July 14, 2012 4:00 AM | Staff
Jonatan Soderstrom has made an unusual reputation for himself among independent game developers. More often known as "Cactus," the Swedish developer has created dozens of games, yet he's never sold a single copy. Until now, his experimental freeware titles have defined his career as a game designer.
But that's about to change, as Soderstrom recently announced that he's partnered with artist Dennis Wedin and publisher Devolver Digital to create Hotline Miami, a slick, surreal action game coming to the PC, Mac, and eventually consoles.
Soderstrom has been developing free games on his own for years, so why did he wait until now to make his first real commercial product?
"During the last few years it has been a personal choice [to work alone], since I wasn't feeling confident about managing the work on such a big project," Soderstrom told us. "I've tried a few times before, but never got very far before I lost my motivation. I guess I've had a short attention span, and have lacked the drive to pull off something large scale."
So rather than create a large-scale game for profit, Soderstrom experimented with games like Clean Asia!, Space Fuck!, and Mondo Medicals, all unusual, quirky projects that he put together extremely quickly -- sometimes in as little as just a few hours.
But he didn't just make these small freeware games because of a short attention span. Soderstrom said working on these smaller projects has given him a chance to become more creative as a game designer. After all, if you only work on long-term projects, you can only play around with a finite number of ideas.
"There's a lot of reasons to work on small freeware games," he said. "First of all, if you enjoy being creative, it's really rewarding to be able to manifest all the random ideas you have going on in your head. Working on larger projects means sacrificing a lot of ideas you simply don't have time to explore."
Of course, exploring new ideas via freeware is all well and good, but at some point any game developer will need to figure out how to keep a roof over his head. For a time, Soderstrom supported himself via sponsorships and donations, but eventually he found himself faced with a real problem: He ran out of money.
When funds got tight, Soderstrom knew he needed to create something that actually pulled in revenue, something a bit more robust than his previous freeware projects. He knew he didn't want to work alone, so he turned to Dennis Wedin, who had created the visuals for his psychedelic musical platformer Keyboard Drumset Fucking Werewolf. With Wedin's help, Soderstrom felt he could focus and actually bring a full-scale game to completion.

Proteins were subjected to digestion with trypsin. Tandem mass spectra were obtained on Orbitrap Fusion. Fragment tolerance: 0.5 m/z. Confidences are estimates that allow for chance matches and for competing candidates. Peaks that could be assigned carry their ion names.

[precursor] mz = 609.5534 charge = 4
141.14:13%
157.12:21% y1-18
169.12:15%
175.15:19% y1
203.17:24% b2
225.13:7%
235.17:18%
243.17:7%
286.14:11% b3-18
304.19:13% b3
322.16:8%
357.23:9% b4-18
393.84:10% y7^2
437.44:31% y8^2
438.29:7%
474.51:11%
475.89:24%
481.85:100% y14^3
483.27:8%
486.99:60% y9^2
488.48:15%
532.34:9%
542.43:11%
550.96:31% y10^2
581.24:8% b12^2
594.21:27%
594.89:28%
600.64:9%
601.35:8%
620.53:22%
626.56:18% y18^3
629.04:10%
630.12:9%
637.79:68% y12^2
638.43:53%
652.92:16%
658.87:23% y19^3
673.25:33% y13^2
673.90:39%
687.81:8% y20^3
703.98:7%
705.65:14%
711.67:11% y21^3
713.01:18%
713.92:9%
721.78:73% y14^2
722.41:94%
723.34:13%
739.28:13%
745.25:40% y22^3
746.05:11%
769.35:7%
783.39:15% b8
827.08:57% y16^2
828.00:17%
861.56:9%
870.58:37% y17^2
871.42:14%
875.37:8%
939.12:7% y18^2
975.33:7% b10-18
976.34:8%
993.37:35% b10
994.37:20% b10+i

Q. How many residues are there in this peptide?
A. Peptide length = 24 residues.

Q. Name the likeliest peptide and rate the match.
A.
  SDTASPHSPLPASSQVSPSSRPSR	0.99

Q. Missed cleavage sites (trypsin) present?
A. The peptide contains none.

"Dennis has always been a really good driving force," he said. "He's got better focus than me and helps me keep my head straight while we're working."
Together, the pair founded Dennaton, their own development label, and set out to create Miami Hotline, an unusual, '80s-inspired action title based on one of Soderstrom's failed prototypes from 2006.
It's a much larger game than anything Soderstrom's created until now, but despite the noted change in scale, it hasn't really affected his overall approach to design.
"[Hotline Miami] is bigger, more ambitious, more polished, and more thought out, but it's not a big step away from the games I've made before," he said. "It still has that kind of raw and straight touch that's in most of my other games, and of course the difficulty is pretty merciless."
The main difference, he said, isn't about design, but about content. Soderstrom didn't want to get into specifics, but noted that he has some big plans for the narrative behind Hotline Miami's stylish world.
"In Hotline I've had a lot of fun trying to come up with a decent story for the game that actually has an intelligent thought behind it," he said. "Other games I've made have been more about creating a feeling or an atmosphere through the dialogue, where as this time we have a chance to do something more."
Now, Hotline Miami has been picked up by Serious Sam 3: BFE publisher Devolver Digital, and is well on its way to becoming Soderstrom's first real commercial product -- a major landmark in his unusual career.
But now that he's gone commercial, does this mean Soderstrom's days as a freeware developer are over? He certainly doesn't think so.
"I will definitely release more small freeware titles, both on my own and with Dennis, but I have to start thinking about money unless I want to become a homeless bum living on the street," he joked. "I barely released any games last year, hopefully this year will be better on that front."
[This article originally appeared on Gamasutra, written by Tom Curtis.]